The article by Cykert et al, published in this issue of
CHEST (see page 1551), is focused on patients’ preferences
regarding the possible outcome of lung surgery, and their impact on the
final decision of undergoing surgical treatment. The conclusions of
this study—if confirmed by larger series—may effect a change in
everyday surgical practice.
Firstly—covering a methodologic aspect—it might suggest a
revision of standard methods of evaluating postsurgical functional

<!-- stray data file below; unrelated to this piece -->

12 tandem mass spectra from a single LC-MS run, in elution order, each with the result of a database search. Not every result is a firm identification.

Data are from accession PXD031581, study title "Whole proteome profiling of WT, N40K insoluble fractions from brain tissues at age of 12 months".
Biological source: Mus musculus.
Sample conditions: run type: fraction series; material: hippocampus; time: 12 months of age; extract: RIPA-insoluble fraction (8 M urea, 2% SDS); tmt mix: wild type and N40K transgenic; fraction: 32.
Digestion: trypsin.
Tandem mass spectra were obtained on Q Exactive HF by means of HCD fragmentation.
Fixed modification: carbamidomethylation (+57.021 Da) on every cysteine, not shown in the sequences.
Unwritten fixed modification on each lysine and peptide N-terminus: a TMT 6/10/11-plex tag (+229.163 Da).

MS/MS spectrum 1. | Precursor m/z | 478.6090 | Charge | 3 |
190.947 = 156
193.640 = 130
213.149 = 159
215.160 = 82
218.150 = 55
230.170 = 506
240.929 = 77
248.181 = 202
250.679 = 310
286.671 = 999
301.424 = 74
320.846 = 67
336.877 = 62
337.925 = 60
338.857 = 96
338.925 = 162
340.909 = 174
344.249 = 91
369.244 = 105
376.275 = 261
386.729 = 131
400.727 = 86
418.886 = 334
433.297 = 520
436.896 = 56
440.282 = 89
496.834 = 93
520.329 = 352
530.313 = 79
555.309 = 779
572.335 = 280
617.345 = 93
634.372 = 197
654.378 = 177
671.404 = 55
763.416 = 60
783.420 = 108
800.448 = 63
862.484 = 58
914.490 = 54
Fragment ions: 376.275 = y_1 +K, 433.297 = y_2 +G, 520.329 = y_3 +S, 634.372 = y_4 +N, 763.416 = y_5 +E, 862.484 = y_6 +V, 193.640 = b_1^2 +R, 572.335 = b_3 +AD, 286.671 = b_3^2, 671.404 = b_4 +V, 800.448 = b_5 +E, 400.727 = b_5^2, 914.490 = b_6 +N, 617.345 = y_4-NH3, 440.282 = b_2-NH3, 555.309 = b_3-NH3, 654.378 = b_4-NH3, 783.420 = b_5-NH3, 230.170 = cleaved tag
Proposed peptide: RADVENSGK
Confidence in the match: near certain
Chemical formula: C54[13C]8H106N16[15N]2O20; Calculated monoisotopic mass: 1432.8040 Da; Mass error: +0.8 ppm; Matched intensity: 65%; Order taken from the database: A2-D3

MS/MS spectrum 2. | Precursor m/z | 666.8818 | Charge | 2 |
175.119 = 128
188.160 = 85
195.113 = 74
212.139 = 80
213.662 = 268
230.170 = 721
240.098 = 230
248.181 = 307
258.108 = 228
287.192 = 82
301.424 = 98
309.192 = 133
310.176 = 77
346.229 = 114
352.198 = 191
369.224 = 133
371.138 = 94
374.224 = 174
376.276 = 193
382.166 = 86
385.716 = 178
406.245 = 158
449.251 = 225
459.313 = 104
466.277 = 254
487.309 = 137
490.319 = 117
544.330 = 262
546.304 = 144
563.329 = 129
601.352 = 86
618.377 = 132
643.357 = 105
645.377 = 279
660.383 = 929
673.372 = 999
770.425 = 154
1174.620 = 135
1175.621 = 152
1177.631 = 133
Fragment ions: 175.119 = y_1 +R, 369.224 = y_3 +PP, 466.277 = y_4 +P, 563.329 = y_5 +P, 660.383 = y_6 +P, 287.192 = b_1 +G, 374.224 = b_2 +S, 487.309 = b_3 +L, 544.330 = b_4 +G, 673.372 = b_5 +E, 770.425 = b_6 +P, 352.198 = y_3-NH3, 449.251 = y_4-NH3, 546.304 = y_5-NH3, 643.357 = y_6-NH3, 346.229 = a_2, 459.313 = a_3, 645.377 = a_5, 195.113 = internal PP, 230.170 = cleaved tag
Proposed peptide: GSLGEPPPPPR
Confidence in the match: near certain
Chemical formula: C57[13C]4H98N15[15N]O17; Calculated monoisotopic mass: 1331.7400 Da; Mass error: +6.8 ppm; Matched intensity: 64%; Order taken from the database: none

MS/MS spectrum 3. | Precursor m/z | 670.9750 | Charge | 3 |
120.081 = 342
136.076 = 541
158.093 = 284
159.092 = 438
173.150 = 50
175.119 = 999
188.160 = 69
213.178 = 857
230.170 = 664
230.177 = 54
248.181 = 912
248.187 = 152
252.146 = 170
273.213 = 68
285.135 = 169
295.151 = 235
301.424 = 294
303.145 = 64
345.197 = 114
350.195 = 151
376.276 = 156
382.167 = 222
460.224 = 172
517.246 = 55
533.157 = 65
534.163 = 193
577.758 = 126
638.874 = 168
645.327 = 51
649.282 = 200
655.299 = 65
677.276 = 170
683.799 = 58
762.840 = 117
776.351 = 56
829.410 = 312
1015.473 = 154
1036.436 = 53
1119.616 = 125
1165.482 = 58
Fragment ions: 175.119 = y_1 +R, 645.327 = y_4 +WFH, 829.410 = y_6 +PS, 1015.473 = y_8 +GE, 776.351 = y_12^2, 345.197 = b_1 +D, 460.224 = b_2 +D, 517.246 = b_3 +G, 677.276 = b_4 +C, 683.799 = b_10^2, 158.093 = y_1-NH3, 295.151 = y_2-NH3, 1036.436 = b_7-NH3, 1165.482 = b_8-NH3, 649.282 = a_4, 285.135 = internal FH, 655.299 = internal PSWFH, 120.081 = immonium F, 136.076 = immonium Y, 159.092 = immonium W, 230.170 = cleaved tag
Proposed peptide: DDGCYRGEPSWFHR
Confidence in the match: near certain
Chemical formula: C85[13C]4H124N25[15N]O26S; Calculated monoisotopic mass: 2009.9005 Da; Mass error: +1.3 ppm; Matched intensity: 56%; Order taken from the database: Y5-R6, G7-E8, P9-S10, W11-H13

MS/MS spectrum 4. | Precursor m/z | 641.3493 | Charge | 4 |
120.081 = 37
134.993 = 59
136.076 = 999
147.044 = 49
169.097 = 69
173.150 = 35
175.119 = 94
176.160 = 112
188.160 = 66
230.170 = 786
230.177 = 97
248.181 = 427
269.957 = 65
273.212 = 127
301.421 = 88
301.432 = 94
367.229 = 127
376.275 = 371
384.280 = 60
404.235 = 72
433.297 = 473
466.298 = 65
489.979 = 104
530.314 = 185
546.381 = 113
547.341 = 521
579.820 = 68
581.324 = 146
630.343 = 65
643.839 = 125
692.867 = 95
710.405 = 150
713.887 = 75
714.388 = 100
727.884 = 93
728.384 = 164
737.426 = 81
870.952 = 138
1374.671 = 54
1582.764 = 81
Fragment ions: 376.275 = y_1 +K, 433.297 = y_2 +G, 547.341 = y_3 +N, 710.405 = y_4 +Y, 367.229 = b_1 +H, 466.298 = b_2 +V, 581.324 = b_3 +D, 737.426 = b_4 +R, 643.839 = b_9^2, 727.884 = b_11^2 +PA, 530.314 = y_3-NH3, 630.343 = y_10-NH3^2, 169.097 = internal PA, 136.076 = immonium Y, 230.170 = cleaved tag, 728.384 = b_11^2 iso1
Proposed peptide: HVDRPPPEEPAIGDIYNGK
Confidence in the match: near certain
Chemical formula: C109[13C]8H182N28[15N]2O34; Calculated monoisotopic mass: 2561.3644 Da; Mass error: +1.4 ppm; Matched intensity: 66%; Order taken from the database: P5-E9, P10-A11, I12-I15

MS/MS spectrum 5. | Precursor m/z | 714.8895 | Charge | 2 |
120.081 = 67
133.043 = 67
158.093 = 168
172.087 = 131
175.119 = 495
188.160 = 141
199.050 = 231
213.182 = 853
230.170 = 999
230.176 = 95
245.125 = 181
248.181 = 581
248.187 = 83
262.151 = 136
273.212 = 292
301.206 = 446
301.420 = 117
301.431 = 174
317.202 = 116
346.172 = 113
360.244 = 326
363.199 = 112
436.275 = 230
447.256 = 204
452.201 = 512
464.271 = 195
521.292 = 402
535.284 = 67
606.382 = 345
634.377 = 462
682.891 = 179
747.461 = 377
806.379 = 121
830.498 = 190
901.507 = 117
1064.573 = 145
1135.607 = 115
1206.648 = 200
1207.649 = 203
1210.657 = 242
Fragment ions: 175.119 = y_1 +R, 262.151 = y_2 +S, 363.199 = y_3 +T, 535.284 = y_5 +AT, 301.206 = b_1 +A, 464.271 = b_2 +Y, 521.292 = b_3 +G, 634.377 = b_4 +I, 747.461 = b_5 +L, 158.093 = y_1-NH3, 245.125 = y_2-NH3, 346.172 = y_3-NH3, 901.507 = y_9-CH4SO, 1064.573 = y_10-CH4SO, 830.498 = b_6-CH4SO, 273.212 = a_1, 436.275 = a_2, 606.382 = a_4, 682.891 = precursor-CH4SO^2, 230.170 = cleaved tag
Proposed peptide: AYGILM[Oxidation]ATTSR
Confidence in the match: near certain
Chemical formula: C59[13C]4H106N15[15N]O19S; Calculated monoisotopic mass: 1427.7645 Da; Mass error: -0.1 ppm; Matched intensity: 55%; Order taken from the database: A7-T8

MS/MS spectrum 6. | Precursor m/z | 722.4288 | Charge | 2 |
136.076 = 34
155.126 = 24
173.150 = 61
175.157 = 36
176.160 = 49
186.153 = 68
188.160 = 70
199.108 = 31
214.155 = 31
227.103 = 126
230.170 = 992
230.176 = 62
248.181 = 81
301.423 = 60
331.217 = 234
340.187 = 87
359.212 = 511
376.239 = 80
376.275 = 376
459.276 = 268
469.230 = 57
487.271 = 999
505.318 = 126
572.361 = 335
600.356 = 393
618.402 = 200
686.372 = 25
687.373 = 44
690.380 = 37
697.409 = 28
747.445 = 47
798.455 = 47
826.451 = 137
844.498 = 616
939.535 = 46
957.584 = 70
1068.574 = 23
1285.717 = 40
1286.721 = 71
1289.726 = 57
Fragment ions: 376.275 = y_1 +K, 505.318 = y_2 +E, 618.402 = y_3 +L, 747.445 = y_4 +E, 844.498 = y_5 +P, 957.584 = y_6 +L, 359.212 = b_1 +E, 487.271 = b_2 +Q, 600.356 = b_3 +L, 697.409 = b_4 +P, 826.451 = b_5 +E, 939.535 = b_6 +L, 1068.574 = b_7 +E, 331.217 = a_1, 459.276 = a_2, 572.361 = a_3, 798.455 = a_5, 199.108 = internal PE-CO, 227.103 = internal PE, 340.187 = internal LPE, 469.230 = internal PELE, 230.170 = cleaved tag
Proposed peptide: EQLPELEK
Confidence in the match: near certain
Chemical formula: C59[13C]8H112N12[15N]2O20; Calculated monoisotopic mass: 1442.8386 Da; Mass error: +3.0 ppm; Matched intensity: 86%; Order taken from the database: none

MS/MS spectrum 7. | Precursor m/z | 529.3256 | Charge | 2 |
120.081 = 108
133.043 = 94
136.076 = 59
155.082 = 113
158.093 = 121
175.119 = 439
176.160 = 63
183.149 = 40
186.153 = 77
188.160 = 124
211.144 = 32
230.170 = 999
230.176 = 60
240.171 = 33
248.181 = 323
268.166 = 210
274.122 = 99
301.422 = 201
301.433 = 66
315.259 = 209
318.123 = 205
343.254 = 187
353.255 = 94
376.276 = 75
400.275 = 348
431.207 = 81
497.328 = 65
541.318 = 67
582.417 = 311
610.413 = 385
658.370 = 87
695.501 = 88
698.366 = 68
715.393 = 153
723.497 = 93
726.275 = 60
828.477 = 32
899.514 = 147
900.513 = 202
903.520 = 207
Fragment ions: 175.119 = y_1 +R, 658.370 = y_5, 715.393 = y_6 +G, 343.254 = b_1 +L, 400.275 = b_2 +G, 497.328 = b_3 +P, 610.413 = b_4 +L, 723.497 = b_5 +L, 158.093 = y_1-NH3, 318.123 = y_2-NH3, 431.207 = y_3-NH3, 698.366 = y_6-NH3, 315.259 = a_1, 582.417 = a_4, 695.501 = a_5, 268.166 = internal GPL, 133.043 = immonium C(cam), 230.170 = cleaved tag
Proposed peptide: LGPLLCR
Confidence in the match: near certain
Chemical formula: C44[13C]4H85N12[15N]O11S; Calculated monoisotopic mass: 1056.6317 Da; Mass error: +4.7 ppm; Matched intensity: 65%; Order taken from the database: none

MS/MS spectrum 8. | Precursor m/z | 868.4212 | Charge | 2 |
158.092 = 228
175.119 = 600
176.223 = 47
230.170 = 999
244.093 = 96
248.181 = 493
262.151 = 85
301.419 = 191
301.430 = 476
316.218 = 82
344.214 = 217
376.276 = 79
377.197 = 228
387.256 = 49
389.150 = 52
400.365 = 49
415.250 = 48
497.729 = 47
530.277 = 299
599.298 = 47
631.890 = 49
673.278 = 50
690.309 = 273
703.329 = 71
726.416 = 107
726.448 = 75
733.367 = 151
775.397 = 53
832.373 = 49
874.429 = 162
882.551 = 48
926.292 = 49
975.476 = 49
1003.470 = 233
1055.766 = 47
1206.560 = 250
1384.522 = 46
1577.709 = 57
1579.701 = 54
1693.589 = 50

results, not only considering the immediate postoperative period (30
days postoperatively or “transient states”) but, also, long-term
functional results—so-called “fixed functional outcomes”—which
were felt to be onerous enough to deter patients from the surgical
option, and have the potential to expose both the patients and the
community to increased health costs.